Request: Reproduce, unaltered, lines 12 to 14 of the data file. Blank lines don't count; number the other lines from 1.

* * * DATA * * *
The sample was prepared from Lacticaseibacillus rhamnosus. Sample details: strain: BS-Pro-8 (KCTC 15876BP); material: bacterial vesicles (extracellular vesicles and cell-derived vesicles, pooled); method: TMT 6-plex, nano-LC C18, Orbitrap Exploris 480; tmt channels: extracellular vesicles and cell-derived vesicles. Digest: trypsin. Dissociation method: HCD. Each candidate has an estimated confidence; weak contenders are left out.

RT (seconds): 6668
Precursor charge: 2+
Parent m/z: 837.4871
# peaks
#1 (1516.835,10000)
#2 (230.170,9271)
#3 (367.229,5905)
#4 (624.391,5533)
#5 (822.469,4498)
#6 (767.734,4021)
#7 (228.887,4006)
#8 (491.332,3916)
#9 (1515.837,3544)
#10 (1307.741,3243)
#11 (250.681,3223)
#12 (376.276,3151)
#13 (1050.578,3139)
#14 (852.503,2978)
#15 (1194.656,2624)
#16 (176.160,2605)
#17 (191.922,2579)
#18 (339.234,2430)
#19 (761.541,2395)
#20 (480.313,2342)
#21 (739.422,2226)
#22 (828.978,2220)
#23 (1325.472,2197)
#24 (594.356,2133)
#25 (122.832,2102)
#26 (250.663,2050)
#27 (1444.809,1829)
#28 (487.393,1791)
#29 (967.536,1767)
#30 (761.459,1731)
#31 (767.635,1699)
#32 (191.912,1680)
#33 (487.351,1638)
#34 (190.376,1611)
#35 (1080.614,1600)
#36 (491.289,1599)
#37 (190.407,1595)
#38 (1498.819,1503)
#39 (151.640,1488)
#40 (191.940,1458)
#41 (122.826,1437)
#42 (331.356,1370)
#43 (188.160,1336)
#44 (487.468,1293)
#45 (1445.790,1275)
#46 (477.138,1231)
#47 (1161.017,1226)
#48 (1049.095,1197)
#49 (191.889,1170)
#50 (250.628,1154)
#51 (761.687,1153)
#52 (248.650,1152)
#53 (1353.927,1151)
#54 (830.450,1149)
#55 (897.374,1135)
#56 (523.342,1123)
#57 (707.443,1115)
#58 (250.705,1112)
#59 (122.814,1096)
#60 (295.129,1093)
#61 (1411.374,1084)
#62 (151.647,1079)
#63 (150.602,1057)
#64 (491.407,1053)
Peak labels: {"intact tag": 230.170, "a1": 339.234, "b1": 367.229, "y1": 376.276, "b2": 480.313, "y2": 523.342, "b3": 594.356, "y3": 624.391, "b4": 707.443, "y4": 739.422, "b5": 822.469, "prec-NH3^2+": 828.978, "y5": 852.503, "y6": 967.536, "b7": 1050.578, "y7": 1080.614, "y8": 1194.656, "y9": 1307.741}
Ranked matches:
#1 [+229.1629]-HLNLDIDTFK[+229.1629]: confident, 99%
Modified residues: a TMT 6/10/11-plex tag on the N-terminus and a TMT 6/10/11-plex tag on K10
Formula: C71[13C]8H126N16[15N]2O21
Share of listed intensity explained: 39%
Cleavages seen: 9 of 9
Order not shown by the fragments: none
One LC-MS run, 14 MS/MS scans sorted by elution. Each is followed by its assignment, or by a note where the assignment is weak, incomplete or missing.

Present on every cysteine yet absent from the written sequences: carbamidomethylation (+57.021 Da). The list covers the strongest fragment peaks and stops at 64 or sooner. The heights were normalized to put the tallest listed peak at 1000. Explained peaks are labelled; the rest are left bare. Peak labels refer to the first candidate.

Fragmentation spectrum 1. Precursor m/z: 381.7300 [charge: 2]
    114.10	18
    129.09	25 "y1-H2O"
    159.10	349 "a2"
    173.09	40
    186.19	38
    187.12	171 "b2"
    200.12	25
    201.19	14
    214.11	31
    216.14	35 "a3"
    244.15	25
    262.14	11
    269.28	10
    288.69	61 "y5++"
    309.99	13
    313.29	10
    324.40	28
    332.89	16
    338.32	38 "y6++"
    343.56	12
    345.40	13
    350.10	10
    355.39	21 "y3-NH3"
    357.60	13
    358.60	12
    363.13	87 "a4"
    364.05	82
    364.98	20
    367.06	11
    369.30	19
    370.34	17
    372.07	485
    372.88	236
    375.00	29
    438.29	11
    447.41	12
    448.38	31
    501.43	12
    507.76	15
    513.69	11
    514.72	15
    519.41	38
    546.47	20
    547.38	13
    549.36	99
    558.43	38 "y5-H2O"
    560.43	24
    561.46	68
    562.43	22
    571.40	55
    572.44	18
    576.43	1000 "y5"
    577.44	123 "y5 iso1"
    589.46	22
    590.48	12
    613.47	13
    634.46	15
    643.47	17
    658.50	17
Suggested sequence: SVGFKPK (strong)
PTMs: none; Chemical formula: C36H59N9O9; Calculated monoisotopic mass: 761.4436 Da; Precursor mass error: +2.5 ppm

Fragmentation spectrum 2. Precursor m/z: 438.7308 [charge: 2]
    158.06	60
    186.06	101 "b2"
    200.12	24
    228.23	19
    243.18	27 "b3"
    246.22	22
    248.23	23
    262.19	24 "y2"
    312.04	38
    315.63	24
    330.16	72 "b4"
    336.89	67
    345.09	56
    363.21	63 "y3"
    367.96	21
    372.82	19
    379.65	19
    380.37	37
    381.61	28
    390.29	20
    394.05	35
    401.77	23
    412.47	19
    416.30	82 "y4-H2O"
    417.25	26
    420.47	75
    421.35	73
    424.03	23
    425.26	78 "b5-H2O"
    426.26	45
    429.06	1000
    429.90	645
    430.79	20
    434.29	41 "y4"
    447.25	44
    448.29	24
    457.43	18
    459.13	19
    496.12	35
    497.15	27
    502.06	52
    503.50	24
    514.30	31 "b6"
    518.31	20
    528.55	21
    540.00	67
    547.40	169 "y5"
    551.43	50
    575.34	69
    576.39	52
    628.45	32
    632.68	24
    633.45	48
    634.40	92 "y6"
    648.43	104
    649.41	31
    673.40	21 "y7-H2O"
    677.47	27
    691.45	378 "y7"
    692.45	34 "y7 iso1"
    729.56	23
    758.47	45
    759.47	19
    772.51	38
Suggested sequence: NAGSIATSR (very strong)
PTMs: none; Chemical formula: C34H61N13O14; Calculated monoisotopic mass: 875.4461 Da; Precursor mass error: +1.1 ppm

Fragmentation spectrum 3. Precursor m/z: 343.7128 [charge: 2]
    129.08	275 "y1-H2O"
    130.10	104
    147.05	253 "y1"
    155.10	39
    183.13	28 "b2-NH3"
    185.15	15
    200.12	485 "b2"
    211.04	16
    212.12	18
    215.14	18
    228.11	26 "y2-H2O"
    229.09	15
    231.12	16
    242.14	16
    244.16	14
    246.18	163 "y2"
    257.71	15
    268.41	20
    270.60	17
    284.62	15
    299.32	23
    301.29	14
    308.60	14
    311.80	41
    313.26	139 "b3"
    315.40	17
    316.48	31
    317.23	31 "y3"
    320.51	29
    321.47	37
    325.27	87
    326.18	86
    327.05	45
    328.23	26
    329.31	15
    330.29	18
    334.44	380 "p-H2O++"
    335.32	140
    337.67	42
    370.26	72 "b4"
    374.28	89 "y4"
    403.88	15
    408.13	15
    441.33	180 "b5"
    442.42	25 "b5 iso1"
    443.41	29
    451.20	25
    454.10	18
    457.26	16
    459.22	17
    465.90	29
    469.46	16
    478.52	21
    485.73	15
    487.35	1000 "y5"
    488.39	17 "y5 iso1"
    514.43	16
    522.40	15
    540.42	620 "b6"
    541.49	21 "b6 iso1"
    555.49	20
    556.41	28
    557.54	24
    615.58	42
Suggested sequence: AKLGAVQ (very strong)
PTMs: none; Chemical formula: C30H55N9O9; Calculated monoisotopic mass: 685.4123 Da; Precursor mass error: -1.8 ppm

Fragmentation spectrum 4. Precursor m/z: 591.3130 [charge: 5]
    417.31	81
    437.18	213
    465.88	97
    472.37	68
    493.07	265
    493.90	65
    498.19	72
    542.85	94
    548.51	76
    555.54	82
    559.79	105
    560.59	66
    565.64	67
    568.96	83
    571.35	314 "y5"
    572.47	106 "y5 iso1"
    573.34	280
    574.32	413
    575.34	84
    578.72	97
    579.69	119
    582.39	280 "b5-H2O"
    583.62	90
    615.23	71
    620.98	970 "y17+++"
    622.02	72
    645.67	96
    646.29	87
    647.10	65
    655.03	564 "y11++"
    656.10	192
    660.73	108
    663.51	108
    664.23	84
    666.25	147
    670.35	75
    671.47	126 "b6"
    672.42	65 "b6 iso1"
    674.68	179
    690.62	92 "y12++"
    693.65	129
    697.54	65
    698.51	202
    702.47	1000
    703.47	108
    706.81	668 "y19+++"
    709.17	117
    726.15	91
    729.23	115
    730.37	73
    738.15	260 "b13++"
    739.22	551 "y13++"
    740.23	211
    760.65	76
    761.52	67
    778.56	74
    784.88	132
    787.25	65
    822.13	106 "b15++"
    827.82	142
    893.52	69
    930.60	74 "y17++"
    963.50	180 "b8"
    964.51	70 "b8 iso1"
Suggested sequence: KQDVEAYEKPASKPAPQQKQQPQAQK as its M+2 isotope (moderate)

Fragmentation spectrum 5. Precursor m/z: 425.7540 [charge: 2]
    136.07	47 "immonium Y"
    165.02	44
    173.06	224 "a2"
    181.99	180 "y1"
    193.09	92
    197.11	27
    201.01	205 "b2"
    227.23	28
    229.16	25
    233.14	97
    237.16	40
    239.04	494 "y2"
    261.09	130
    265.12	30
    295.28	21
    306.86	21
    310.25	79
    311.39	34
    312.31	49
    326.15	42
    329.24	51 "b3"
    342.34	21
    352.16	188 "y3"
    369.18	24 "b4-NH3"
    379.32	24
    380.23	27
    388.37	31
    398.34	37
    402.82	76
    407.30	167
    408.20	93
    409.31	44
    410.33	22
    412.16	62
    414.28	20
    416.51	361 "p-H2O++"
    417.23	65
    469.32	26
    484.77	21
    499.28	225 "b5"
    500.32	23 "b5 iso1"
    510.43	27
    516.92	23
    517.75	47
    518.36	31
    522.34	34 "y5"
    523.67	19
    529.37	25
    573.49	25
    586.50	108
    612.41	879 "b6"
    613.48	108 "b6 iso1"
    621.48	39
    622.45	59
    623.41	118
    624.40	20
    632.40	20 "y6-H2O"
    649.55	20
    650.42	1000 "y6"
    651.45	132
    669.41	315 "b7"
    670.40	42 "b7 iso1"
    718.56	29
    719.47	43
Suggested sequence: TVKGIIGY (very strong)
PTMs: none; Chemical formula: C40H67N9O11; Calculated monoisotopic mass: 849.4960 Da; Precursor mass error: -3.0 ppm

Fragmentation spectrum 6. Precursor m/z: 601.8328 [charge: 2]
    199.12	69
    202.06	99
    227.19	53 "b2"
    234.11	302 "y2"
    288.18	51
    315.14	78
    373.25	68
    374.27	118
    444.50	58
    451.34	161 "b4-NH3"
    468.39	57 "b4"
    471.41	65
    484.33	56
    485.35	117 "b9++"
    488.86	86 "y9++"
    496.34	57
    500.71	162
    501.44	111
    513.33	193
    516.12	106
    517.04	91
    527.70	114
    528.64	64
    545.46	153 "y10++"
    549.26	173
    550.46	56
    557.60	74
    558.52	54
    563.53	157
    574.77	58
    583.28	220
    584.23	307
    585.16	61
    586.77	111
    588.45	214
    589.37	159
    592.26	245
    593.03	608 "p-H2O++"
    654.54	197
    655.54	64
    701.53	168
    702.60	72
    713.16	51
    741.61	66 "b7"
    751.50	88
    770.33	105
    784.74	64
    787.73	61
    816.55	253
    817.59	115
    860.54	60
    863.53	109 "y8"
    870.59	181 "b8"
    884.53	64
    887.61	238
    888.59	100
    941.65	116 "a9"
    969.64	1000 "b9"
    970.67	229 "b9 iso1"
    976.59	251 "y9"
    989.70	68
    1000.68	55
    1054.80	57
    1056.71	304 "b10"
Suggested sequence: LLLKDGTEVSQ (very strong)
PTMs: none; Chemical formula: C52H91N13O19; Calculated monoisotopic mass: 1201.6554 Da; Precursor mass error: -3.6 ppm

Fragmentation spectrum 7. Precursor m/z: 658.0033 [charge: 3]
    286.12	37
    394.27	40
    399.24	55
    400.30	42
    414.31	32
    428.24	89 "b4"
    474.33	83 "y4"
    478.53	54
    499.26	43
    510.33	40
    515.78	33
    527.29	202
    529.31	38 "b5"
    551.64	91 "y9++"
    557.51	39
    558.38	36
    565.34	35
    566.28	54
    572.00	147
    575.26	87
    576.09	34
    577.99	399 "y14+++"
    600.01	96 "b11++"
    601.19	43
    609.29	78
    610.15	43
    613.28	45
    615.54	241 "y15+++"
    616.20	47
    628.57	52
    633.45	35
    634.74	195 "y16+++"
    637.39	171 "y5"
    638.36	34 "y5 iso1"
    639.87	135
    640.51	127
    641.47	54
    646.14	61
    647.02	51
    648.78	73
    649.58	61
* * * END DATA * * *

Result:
#7 (228.887,4006)
#8 (491.332,3916)
#9 (1515.837,3544)